On Fri, May 26, 2017 at 8:28 AM, Nick Coghlan <ncoghlan@gmail.com> wrote:
[...] assuming the rest of idea works out
well, we'd eventually like to move to a tiered model where the GIL
becomes a read/write lock. Most code execution in subinterpreters
would then only need a read lock on the GIL, and hence could happily
execute code in parallel with other subinterpreters running on other

Since the GIL protects refcounts and refcounts are probably the most frequently written item, I'm skeptical of this.
However, that aspect of the idea is currently just hypothetical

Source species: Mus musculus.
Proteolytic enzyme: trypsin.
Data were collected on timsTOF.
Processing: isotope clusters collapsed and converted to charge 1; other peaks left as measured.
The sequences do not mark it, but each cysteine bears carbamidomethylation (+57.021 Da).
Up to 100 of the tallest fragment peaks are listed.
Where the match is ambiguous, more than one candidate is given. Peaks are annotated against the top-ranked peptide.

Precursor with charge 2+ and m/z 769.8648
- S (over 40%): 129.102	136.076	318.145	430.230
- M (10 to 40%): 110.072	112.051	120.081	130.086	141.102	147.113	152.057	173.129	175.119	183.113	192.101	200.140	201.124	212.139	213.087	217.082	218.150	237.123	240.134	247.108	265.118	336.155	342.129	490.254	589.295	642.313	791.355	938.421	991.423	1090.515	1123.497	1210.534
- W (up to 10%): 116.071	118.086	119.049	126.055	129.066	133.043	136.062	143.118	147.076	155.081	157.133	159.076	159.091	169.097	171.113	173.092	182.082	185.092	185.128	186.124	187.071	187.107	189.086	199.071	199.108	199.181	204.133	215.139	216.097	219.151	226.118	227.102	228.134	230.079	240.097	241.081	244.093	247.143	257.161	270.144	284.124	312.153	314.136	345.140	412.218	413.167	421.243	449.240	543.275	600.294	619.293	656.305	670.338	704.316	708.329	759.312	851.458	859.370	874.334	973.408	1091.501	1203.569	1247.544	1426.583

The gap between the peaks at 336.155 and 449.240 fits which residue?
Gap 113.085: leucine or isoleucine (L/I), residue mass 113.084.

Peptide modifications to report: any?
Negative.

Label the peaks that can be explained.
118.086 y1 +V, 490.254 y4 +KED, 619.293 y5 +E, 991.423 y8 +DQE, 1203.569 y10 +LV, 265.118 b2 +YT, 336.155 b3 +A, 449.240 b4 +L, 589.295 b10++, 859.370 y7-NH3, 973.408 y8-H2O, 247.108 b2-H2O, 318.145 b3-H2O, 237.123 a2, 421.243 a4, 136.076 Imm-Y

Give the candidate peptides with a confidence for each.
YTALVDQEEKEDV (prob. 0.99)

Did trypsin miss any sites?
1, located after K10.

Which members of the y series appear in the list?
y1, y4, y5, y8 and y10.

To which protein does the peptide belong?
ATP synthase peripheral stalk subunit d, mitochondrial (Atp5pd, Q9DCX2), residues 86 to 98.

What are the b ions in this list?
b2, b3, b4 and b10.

handwaving that would need to deal with (and would be informed by) the
current work happening with respect to the GILectomy, as it's not
particularly interesting as far as concurrency modeling is concerned.

By contrast, being able to reliably model Communicating Sequential
Processes in Python without incurring any communications overhead
though (ala goroutines)? Or doing the same with the Actor model (ala
Erlang/BEAM processes)?

Those are *very* interesting language design concepts, and something
where offering a compelling alternative to the current practices of
emulating them with threads or coroutines pretty much requires the
property of zero-copy ownership transfer.

But subinterpreters (which have independent sys.modules dicts) seem a poor match for that. It feels as if you're speculating about an entirely different language here, not named Python.

--Guido van Rossum (python.org/~guido)